rhetoric, or the art of persuasion, in the wrong hands was dangerous and likely to be abused to appeal to people’s base motives. He foresaw the unethical, dishonest uses that a skilled but immoral speaker could put his persuasive powers to, with credulous people eager to believe or buy whatever he was selling.Rubio will perhaps be shocked to learn that people who are familiar with the works of Plato and Socrates have quite a bit to say about Trump. Kathleen Parker continues with this:
We at least owe Trump thanks for bringing these two ancient philosophers out of history’s woodwork and back into the conversation. Trump also has inspired reconsideration of rhetoric’s rightful place in the classroom, where it was once considered an essential component of “a gentleman’s” education.Andrew Sullivan, who suddenly abandoned blogging that he pioneered, has returned after a long hiatus at a new place, and in a lengthy piece on Trump, suggests that America has never been so ripe for tyranny. Sullivan also brings in Plato and Socrates:
As this dystopian election campaign has unfolded, my mind keeps being tugged by a passage in Plato’s Republic. It has unsettled — even surprised — me from the moment I first read it in graduate school. The passage is from the part of the dialogue where Socrates and his friends are talking about the nature of different political systems, how they change over time, and how one can slowly evolve into another. And Socrates seemed pretty clear on one sobering point: that “tyranny is probably established out of no other regime than democracy.”Too bad that Rubio, Trump, and their ardent followers do not care about philosophy! Sullivan and Parker are not some crazy hippies either. More Sullivan:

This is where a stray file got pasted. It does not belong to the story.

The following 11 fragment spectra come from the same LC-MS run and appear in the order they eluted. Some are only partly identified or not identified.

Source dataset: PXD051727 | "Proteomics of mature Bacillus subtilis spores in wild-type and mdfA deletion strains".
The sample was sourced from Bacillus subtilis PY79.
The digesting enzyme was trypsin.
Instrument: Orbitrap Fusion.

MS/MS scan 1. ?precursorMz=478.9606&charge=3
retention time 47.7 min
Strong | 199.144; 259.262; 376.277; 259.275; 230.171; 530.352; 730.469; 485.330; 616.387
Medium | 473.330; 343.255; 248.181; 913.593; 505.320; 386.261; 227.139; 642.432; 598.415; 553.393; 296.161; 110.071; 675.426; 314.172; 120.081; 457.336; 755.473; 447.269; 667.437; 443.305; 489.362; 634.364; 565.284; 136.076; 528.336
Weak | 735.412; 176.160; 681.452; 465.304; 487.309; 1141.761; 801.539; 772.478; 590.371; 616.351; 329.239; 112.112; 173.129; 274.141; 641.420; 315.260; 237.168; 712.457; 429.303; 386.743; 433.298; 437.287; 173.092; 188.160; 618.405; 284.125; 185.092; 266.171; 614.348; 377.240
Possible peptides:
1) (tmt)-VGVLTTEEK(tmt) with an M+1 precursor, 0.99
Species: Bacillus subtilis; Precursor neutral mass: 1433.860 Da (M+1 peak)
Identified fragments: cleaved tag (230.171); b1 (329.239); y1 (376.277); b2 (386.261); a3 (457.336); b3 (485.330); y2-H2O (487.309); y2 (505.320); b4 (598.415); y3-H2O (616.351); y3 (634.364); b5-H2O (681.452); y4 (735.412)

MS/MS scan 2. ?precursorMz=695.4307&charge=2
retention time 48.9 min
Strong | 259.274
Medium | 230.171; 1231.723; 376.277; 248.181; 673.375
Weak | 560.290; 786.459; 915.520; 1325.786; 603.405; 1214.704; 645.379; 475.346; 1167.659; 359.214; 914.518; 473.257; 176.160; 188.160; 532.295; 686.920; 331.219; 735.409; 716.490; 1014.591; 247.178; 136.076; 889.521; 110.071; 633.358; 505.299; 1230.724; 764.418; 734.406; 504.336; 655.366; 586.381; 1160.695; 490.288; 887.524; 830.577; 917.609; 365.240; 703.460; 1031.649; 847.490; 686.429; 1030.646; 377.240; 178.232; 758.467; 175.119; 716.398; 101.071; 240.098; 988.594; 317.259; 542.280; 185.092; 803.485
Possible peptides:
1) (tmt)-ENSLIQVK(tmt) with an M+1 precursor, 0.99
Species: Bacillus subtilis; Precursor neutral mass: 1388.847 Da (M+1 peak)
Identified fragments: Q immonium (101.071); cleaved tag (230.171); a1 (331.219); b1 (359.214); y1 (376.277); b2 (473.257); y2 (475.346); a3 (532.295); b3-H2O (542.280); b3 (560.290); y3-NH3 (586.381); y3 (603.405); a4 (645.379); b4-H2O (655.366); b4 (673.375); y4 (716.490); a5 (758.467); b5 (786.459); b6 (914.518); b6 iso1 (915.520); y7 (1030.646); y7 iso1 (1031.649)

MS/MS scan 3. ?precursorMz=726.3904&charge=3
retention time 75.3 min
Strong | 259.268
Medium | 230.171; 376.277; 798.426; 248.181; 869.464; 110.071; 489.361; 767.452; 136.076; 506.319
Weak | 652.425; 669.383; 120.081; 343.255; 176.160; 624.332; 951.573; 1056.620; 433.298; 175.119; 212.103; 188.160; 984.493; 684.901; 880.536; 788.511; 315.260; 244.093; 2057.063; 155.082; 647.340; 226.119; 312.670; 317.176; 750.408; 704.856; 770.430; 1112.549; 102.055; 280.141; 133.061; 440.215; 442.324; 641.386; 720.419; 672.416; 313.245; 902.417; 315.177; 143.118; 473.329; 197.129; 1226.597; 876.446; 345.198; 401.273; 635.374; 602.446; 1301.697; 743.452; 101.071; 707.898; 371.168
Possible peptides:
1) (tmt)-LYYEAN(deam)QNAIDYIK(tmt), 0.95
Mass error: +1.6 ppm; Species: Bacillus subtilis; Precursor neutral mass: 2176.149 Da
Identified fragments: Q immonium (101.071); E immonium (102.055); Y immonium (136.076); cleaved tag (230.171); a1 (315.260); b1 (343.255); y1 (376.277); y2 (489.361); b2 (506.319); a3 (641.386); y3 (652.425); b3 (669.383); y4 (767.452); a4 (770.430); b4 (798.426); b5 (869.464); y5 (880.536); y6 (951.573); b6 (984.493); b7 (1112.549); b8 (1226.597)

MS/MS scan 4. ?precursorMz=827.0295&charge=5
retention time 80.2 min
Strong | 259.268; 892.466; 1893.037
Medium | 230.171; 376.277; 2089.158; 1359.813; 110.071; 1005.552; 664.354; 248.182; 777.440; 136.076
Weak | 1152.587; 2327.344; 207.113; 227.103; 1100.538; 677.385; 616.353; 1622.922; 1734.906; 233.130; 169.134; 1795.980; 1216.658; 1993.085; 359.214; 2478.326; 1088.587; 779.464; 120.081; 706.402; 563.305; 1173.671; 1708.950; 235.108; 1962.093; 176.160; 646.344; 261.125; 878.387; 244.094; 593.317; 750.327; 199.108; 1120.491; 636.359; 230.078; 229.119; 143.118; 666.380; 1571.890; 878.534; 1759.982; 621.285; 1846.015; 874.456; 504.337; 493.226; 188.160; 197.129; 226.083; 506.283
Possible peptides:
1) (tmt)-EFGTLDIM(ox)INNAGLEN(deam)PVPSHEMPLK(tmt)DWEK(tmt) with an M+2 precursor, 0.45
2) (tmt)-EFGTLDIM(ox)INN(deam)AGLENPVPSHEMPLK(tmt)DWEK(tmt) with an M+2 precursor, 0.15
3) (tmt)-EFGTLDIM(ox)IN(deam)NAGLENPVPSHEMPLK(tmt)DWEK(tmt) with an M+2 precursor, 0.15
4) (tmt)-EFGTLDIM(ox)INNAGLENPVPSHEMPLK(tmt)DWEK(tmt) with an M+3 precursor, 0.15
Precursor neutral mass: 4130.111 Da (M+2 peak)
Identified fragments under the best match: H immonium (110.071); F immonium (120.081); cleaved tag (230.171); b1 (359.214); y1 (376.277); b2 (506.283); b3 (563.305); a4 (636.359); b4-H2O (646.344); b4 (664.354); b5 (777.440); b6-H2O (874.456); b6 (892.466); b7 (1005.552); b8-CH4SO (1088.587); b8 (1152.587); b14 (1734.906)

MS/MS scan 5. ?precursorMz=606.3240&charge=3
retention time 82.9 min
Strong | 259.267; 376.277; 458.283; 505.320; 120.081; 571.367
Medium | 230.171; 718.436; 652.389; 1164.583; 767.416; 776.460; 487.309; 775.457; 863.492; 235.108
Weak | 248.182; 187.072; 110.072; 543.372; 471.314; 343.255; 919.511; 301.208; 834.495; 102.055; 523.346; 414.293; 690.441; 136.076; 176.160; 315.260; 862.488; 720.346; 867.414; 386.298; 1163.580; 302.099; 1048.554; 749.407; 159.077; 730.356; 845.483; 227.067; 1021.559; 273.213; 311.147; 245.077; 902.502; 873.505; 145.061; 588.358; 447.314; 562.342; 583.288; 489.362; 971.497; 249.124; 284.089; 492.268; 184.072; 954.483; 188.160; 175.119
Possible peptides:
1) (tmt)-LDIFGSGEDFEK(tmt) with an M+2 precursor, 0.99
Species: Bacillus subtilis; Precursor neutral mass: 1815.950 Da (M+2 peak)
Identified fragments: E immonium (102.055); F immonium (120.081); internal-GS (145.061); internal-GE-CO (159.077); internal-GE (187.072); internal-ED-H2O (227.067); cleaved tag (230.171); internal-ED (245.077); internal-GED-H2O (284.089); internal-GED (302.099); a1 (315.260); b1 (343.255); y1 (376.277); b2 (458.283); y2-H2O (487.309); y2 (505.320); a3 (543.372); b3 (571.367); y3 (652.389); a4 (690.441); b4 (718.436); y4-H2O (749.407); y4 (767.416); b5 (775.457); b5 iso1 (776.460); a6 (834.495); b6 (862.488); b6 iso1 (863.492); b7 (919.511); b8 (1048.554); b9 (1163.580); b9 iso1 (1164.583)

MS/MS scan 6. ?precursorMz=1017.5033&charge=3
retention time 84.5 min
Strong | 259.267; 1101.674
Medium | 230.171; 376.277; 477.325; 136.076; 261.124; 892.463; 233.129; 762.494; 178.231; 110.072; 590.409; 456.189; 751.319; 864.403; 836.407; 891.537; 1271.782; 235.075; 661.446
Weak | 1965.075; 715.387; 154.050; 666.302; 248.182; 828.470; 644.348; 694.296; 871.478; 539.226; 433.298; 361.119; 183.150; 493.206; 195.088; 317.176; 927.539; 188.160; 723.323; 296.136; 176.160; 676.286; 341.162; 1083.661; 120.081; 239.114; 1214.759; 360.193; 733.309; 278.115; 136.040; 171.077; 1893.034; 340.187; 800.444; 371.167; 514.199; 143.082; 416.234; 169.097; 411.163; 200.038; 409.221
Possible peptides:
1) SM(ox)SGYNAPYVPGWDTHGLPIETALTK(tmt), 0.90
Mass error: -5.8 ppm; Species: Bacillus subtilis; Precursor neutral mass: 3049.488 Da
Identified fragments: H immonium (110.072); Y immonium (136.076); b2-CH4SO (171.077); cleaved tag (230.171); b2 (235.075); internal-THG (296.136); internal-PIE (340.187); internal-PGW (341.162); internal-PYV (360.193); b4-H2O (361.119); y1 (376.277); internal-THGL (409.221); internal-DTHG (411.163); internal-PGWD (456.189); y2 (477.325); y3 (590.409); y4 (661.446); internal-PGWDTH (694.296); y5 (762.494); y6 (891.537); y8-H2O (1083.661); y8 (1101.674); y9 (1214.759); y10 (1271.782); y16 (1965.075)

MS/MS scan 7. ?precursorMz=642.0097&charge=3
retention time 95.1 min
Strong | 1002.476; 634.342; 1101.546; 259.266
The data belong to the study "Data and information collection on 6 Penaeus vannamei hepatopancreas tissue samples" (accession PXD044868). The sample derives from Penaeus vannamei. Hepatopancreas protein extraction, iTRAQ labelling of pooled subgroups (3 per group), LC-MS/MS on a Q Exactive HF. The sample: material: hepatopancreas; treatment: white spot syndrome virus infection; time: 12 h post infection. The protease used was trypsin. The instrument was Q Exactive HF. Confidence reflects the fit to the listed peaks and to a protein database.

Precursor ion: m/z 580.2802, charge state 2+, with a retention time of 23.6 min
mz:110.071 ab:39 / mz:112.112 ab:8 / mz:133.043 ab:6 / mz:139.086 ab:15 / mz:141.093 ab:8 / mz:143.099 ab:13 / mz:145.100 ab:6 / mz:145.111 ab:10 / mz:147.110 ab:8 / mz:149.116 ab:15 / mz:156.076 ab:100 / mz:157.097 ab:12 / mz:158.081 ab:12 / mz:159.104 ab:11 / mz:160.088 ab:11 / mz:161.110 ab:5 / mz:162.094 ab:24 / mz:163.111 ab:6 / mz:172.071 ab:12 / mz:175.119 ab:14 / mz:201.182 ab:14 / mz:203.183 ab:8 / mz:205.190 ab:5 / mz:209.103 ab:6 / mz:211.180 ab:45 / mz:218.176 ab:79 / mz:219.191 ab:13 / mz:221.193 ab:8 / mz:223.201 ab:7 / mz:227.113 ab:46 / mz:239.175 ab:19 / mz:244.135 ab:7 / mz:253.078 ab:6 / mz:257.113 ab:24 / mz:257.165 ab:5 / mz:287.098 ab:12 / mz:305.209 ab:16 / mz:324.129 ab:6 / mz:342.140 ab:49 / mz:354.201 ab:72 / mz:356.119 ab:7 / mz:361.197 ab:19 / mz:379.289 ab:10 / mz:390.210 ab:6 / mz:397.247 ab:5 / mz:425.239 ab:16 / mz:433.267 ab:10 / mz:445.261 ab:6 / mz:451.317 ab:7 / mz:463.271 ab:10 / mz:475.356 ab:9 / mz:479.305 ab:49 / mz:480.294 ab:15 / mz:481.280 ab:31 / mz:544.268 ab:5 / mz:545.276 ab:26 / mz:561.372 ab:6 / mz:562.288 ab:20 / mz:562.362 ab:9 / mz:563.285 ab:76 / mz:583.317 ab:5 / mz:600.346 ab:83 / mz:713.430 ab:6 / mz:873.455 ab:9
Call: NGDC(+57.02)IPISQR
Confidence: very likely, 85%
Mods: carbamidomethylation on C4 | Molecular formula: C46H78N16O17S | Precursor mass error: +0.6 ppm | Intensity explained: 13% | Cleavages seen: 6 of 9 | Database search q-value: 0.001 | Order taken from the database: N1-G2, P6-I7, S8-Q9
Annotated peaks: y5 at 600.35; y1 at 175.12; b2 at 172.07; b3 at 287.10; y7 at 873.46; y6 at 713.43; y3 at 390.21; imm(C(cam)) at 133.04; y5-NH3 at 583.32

Just as the English Civil War ended with a dictatorship under Oliver Cromwell, and the French Revolution gave us Napoleon Bonaparte, and the unstable chaos of Russian democracy yielded to Vladimir Putin, and the most recent burst of Egyptian democracy set the conditions for General el-Sisi’s coup, so our paralyzed, emotional hyperdemocracy leads the stumbling, frustrated, angry voter toward the chimerical panacea of Trump.I particularly like the way Sullivan phrases the weight of the moment:
In terms of our liberal democracy and constitutional order, Trump is an extinction-level event. It’s long past time we started treating him as such.I don't for a moment consider that as hyperbole. In the American presidential politics, we often worry about a "October surprise" that can tremendously affect the election outcomes. A terror attack committed by non-White foreign terrorists either on American soil, or on American interests abroad in early October, and Trump would seize that as his ultimate gift: "Fear is always the would-be tyrant’s greatest ally."
It is going to be a long and scary wait until November 8, 2016. Meanwhile, brush up on your Socrates, folks!